How World War 1 in Africa is being remembered

2014 is my 16th year of working on the African campaigns, in particular those in East, Central and Southern Africa. During this time, the number of people working on the campaign has increased phenomenally. This is noticeable by the number of people registered on the Great War in Africa Association website which I manage (, the number of discussion links and participants in online forums, and the number of hits which come up on a world wide web search.

But, what has struck me most significantly over the past year, has been the different forms of remembering the war in Africa. Books and articles have been the traditional form, both academic and enthusiast. There have even been about 5 films (including documentaries) made. The number of novels published since 2000 has almost exceeded the number written in the previous century. Medal, postage stamp and other ephemera collecting has grown in popularity with prices of items increasing as others become aware of the value of the items and their scarcity.

For a while it looked as though there would be an attempt at a re-enactment of some aspect of the campaign, however this idea thankfully morphed into battle field tours. Routes have been plotted and some have already started to take place. The number of conferences with a specific focus on the African theatre has also increased.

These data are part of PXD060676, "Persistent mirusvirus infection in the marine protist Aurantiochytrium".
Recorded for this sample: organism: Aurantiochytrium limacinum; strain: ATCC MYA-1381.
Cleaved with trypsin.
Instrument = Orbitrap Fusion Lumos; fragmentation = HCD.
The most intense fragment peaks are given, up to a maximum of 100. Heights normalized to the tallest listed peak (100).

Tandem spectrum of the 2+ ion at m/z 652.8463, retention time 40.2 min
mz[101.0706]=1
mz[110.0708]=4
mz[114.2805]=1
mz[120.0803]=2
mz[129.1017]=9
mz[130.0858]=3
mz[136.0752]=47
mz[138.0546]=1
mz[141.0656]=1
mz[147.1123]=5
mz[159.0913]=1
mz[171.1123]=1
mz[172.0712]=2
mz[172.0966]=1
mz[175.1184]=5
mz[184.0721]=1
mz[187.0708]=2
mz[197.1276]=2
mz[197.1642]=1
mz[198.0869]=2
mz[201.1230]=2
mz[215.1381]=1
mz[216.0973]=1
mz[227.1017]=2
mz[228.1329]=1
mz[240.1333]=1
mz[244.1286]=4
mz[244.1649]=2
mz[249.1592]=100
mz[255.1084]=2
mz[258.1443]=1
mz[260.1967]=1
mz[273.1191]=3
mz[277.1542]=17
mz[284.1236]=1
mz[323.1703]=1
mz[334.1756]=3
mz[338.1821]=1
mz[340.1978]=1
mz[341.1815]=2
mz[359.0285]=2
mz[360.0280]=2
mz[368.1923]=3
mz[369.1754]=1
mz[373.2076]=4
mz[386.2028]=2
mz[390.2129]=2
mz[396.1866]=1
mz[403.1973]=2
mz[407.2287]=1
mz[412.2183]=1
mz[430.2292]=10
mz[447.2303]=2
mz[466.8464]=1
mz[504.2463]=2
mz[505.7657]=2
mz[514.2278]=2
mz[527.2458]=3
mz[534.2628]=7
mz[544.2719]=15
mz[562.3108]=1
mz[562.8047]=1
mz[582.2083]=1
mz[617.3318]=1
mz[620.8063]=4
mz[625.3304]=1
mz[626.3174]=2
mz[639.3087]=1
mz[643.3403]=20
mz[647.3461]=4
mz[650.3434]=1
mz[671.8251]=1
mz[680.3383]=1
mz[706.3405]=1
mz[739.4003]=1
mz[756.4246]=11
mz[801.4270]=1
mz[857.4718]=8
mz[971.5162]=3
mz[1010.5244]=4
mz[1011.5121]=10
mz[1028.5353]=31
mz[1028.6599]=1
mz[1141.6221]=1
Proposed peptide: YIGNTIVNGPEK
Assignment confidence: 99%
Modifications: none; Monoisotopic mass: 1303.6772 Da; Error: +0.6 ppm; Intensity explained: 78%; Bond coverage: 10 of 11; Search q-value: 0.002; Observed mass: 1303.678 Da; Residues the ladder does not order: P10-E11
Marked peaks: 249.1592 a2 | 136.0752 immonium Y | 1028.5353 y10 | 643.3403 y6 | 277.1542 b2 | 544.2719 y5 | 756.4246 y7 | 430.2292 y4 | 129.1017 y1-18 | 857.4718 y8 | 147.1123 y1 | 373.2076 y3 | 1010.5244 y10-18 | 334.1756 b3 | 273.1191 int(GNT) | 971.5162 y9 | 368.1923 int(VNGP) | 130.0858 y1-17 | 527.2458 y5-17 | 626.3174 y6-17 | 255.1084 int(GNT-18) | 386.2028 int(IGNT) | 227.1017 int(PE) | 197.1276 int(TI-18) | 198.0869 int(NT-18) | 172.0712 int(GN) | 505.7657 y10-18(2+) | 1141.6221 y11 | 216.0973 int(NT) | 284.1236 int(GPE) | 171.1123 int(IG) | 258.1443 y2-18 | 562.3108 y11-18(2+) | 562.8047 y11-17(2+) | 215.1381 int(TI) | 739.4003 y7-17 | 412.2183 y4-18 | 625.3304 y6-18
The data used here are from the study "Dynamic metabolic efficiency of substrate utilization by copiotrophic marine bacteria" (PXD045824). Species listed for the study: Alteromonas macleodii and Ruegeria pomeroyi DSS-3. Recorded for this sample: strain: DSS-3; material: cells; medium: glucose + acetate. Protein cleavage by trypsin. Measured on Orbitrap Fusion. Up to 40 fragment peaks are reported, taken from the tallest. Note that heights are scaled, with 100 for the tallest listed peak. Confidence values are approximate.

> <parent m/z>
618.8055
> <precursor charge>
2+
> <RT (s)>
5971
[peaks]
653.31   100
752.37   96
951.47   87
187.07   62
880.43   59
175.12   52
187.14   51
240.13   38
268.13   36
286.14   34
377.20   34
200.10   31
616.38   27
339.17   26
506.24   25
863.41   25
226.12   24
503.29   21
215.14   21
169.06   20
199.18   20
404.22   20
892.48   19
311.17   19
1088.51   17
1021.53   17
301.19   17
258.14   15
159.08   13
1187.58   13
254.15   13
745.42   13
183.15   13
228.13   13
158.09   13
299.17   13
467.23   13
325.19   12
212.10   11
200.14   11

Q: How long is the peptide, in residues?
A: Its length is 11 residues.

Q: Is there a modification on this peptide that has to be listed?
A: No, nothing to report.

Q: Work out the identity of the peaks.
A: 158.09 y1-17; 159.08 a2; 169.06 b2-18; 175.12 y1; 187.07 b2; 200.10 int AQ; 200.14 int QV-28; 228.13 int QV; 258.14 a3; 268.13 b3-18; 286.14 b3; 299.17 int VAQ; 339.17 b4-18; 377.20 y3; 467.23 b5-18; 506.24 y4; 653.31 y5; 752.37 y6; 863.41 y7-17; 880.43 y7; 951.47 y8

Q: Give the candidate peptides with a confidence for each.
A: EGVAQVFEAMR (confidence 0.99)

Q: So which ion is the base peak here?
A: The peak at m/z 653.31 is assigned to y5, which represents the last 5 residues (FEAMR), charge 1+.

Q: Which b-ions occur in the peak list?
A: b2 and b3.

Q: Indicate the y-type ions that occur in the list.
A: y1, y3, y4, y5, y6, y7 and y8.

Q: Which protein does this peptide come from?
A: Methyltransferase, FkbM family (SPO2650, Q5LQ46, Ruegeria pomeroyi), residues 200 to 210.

My most unusual discovery to date, though, must be War Games! Within the last 14 days I discovered a number of these, specifically on the November 1914 Battle of Tanga and another on Mimi and Toutou (the two boats which travelled overland from Cape Town to Kalemie on Lake Tanganyika to defeat the German lake flotilla).

This makes me wonder, what other forms of remembrance are still to come to light?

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